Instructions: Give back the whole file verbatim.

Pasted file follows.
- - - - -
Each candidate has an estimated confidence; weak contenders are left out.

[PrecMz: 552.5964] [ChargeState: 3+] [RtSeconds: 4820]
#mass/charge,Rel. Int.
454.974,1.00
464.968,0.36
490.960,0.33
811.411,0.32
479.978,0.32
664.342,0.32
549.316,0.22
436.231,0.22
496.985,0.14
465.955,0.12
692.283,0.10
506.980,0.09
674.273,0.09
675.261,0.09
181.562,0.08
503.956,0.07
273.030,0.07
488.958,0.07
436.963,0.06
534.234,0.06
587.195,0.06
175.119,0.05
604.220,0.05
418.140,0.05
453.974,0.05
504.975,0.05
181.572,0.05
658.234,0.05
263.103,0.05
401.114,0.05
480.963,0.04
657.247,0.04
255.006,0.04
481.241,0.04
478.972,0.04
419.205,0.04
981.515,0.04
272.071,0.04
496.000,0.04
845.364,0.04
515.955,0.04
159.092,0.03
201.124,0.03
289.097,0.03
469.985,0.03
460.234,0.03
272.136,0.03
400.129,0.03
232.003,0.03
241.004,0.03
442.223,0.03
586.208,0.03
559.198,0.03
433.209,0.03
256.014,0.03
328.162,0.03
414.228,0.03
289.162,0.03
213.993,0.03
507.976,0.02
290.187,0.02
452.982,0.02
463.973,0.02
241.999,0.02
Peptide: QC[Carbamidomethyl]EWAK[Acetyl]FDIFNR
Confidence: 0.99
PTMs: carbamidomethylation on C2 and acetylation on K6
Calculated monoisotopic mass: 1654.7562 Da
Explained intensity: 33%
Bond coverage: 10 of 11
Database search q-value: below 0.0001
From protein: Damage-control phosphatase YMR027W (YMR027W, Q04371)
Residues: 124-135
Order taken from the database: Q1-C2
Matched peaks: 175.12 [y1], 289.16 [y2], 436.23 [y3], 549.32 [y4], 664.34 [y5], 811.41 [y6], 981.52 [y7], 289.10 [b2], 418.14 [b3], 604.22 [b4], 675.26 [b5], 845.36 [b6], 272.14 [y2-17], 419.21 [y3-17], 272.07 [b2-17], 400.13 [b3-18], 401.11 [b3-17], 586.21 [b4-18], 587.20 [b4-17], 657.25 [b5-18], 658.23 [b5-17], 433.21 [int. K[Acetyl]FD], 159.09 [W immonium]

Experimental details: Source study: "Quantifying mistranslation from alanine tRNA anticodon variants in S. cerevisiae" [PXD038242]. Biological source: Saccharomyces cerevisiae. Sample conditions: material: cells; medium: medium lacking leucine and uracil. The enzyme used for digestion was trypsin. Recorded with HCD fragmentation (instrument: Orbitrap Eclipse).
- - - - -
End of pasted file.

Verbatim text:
Each candidate has an estimated confidence; weak contenders are left out.

[PrecMz: 552.5964] [ChargeState: 3+] [RtSeconds: 4820]
#mass/charge,Rel. Int.
454.974,1.00
464.968,0.36
490.960,0.33
811.411,0.32
479.978,0.32
664.342,0.32
549.316,0.22
436.231,0.22
496.985,0.14
465.955,0.12
692.283,0.10
506.980,0.09
674.273,0.09
675.261,0.09
181.562,0.08
503.956,0.07
273.030,0.07
488.958,0.07
436.963,0.06
534.234,0.06
587.195,0.06
175.119,0.05
604.220,0.05
418.140,0.05
453.974,0.05
504.975,0.05
181.572,0.05
658.234,0.05
263.103,0.05
401.114,0.05
480.963,0.04
657.247,0.04
255.006,0.04
481.241,0.04
478.972,0.04
419.205,0.04
981.515,0.04
272.071,0.04
496.000,0.04
845.364,0.04
515.955,0.04
159.092,0.03
201.124,0.03
289.097,0.03
469.985,0.03
460.234,0.03
272.136,0.03
400.129,0.03
232.003,0.03
241.004,0.03
442.223,0.03
586.208,0.03
559.198,0.03
433.209,0.03
256.014,0.03
328.162,0.03
414.228,0.03
289.162,0.03
213.993,0.03
507.976,0.02
290.187,0.02
452.982,0.02
463.973,0.02
241.999,0.02
Peptide: QC[Carbamidomethyl]EWAK[Acetyl]FDIFNR
Confidence: 0.99
PTMs: carbamidomethylation on C2 and acetylation on K6
Calculated monoisotopic mass: 1654.7562 Da
Explained intensity: 33%
Bond coverage: 10 of 11
Database search q-value: below 0.0001
From protein: Damage-control phosphatase YMR027W (YMR027W, Q04371)
Residues: 124-135
Order taken from the database: Q1-C2
Matched peaks: 175.12 [y1], 289.16 [y2], 436.23 [y3], 549.32 [y4], 664.34 [y5], 811.41 [y6], 981.52 [y7], 289.10 [b2], 418.14 [b3], 604.22 [b4], 675.26 [b5], 845.36 [b6], 272.14 [y2-17], 419.21 [y3-17], 272.07 [b2-17], 400.13 [b3-18], 401.11 [b3-17], 586.21 [b4-18], 587.20 [b4-17], 657.25 [b5-18], 658.23 [b5-17], 433.21 [int. K[Acetyl]FD], 159.09 [W immonium]

Experimental details: Source study: "Quantifying mistranslation from alanine tRNA anticodon variants in S. cerevisiae" [PXD038242]. Biological source: Saccharomyces cerevisiae. Sample conditions: material: cells; medium: medium lacking leucine and uracil. The enzyme used for digestion was trypsin. Recorded with HCD fragmentation (instrument: Orbitrap Eclipse).